The more I looked towards Ben Lomond, the more I got intrigued. I wanted to climb it and see what was beyond the clouds. Probably there was another milestone to reach for it was a long long walk to the top of Ben Lomond. I surely was curious but I did not have the right gear. Soon it was going to rain and I would be not ready to face the harshness. I cuddled it through my eyes and decided to walk back. It was a bit sad walk while going back but not a long one. I opened up another Beer on the dining table, along with some Punjabi beats to uplift my mood again. As the sun set further down, I rolled back through the day in my head.  The Clansman bar must be full of Scotch lovers cosily sitting by the fireplace. The Rowardannan Hotel, by any chance do they serve Indian Food? I doubt them. How very exciting it would have been if I was in one of the caravan parks, along with a tent. It would have been perfect to pitch it under the stars now. But the clouds are being nasty again, so I guess Hoot is just perfectly warm for me. Besides, I have never stayed in a wooden lodge before. All the thoughts kept running through my mind like a fast speed bullet train. This is a place I would visit again in this life. Don’t know when but I am hopelessly optimistic about it. And what adds to my hope is the Youth Hostel in the vicinity.  They only cost 20 Pounds per night for a dormitory accommodation (and 23 pounds for non members). Sadly they do not rent out bikes but they compensate by being located on the foot of Ben Lomond. And around next time, I am not stepping out without the trek gear, I whispered to myself before slipping into my sleep mode.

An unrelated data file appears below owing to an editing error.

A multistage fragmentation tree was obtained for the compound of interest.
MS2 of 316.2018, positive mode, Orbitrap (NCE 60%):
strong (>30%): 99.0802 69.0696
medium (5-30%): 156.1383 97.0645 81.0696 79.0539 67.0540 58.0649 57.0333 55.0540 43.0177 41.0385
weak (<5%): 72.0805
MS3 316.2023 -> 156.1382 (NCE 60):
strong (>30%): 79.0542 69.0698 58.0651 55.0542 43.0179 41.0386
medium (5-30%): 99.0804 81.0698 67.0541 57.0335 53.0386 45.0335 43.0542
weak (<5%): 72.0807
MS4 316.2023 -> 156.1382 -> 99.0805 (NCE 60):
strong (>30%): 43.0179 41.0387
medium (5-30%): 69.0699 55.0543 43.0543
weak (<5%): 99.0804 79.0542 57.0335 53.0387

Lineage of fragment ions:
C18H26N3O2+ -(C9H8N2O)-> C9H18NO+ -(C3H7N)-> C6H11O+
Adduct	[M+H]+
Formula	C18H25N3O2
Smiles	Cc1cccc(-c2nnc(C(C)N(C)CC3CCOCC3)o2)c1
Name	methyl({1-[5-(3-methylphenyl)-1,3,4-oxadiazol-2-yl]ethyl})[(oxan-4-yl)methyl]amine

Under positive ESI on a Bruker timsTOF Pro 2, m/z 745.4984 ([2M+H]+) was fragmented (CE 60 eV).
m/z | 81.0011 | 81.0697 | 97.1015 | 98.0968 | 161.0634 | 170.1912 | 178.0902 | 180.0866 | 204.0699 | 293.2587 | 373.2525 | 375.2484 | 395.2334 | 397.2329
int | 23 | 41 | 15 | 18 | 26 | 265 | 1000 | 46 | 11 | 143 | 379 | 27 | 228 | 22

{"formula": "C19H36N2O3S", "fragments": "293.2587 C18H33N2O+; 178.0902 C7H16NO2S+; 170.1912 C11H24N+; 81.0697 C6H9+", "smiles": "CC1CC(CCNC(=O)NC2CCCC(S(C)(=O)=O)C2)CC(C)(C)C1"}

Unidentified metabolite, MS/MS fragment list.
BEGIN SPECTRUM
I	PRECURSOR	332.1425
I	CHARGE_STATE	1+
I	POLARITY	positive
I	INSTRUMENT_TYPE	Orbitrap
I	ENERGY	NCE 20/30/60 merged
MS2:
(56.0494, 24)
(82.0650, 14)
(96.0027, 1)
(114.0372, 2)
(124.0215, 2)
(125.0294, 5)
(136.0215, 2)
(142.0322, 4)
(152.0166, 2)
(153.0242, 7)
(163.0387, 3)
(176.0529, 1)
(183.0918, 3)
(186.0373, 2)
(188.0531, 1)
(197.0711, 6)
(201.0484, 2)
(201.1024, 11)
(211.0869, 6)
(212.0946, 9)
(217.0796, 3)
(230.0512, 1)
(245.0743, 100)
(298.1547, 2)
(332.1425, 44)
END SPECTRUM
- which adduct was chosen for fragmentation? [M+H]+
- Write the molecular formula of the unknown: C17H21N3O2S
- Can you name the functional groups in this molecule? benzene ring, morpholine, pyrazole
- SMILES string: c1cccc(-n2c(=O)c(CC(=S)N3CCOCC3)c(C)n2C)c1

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Day four arrived with sunshine, accompanied with a lot of wind. We were yet to decide our plan of action for the day. It was a bright day to explore the vicinity; we could have taken a walk on one of the few natural trails in the forests. There was one besides the loch; another one was into the forest reserve and a few more circular trails which were long. I surely wanted to be in the jungle but I also longed to witness the city around. Since, there was no major town in our vicinity we decided to touch upon the local culture by driving to the nearest village. Drymen, a local town, twelve miles away from Rowardannan is a cute little thing that exists on the outskirts of the forest reserve. We parked our car in one of the local car parks and started to walk around. It was a weekday and so the children were busy at school. The walls of this primary school were not high, they were bricked to a level where the little ones could simply lean against and gaze at the outside world. Their smiles attracted us to them; we moved forward and exchanged greetings. Soon the lunch break got over and they had to run back to fall in queues. There is never an enough site of happy children, full of energy and freedom. While the kids were having a busy day at school, the nannies and the grannies were enjoying the sunlit day with their pets. It is one of the most common sights to see people walking with their pets, looks like a moment of de-stress in their lives. The happy heart is extended to the pets and also to the oldies of the town here. As I walked forward I came across the public community hall where there are held weekly meetings for fighting against dementia and depression. People are encouraged to spend time with the oldies by making it a part time profession. Young blood can bring the positive energies to the lives of the others, they feel.